At the center of the postsocialist mythological space of Old Tbilisi there are two 19th century figures, the kinto (Georgian k’int’o, the urban street peddler) and the qarachogheli (urban guild craftsman). Once upon a time there were part of a living cityscape; under postsocialism they exist only as isolated fragments of an exploded chronotope of Old Tbilisi.. The methodology authors use in this paper is a mixture of ethnographic, semiotic, historical and literary methodologies, as befits the interdisciplinarity of the authors and the historicity of the materials.
Manning, P. and Shatirishvili, Z. (2011). The Exoticism and Eroticism of the City: The ‘Kinto’ and his City. In Darieva, T., Katschuba, W., and Krebs, M. (Eds). Urban Spaces after Socialism: Ethnographies of Public Plces in Eurasian Cities. Frankfurt: Campus Verlag, pp. 261-281.
Oral lamentation rituals have been frequently studies by anthropologists, ethnolinguists and cultural sociologists, and they play important roles in many cultures. In Georgia, these mourning ceremonies are called xmit natirlebi (literally “crying with the voice”); the one who ritually cries is the motirali. the women of the family and neighbourhood of the deceased gather around the coffin and in lamenting they repeatedly appeal to the dead person, address him/her or one another using special exclamation formats, eulogise the deceased, those present and those who have dies long before. Neighbours, colleagues and distant relatives at some point join in the ceremony and take turns in performing mourning improvisations.
Kotthoff, H. (2006). Communicating affect in intercultural lamentations in Caucasian Georgia. In Buhrig and J. D. ten Thije (eds.). Beyond Misunderstanding. pp. 289-311. Amsterdam: Benjamins.
In this paper author will demonstrate that the Svans, who speak a Kartvelian language distantly related to Georgian, preserve a structurally-comparable ritual the designation of which — ch’æch’-il-ær — is formed from a root cognate with that of c’ac’-l-oba. On the basis of a comparative analysis of the Svan and Pshav-Xevsurian practices in the context of traditional Georgian beliefs concerning marriage and relationships between “in-groups” and “out-groups”, author will propose a reconstruction of the significance of *c´’ac´’-al- “anti-marriage” in prehistoric
Kartvelian social thought.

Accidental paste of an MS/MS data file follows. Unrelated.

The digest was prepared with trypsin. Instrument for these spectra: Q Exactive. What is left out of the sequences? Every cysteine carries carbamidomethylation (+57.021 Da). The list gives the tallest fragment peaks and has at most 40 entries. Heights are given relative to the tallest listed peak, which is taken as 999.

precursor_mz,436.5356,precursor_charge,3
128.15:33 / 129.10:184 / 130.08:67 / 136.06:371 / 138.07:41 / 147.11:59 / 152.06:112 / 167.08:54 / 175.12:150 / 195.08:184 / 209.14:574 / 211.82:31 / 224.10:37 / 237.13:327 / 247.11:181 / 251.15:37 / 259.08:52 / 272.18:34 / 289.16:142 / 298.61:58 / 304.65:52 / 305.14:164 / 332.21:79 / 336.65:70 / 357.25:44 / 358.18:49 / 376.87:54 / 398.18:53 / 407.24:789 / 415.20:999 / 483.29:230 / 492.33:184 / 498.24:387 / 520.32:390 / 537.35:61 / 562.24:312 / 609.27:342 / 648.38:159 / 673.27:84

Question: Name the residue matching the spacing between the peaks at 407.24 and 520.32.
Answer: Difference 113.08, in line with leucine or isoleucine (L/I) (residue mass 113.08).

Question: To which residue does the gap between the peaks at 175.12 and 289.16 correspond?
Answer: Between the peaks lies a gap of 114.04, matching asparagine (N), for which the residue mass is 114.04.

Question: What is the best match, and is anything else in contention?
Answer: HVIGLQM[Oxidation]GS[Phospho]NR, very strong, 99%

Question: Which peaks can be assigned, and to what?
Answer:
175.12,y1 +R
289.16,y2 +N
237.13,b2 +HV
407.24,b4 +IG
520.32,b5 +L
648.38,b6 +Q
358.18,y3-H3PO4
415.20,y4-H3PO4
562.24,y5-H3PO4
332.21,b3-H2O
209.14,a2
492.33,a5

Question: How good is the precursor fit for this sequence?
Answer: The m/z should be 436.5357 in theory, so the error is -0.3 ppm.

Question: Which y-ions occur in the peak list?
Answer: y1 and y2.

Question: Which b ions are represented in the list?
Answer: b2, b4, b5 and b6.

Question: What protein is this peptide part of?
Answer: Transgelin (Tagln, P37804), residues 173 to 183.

Tuite, K. 2000. “Antimarriage” in Ancient Georgian Society. Anthropological Linguistics 42 (1): 37–60.
In the following pages, author intend to investigate further the reasons for and consequences of the »supra-turn« in Georgian culture and politics. Accordingly, some contextual knowledge must be elaborated. Author will start by defining the supra and explaining its role in the maintenance of Georgian national identity over the past hundred years.
Mühlfried, F. (2007). “Celebrating Identities in Post-Soviet Georgia”. In Representations on the Margins of Europe. Politics and Identities in the Baltic and South Caucasian States, ed. by Tsypylma Darieva and Wolfgang Katshuba. Frankfurt am Main, New York, 282-300.
One of the more curious side effects of the “branding” of localities in the War on Terror was the production of certain kinds of fantastic places, such that certain otherwise unremarkable places came to be diagnosed as “Terror bases.” This chapter explores a curious dual apperception of this place within two “folkloric” discourses. Within the discourse of Georgian folklore, Pankisi is at best peripheral, within the discourse of the Folklore of Terror, Pankisi briefly became central. Finally, author show how the peripherality of Pankisi to “the nation,” and centrality to “terror,” became a resource of legitimate violence for the Georgian State.
Manning, P. (2008). Folklore and Terror in Georgia’s ‘Notorious’ Pankisi Gorge: The ethnography of state violence at the margins of the nation. In Cultural Archetypes and Political changes in the Caucasus, eds. Nino Tsitsishvili and Sergey Arutiunov. Nova Science Publishers Inc.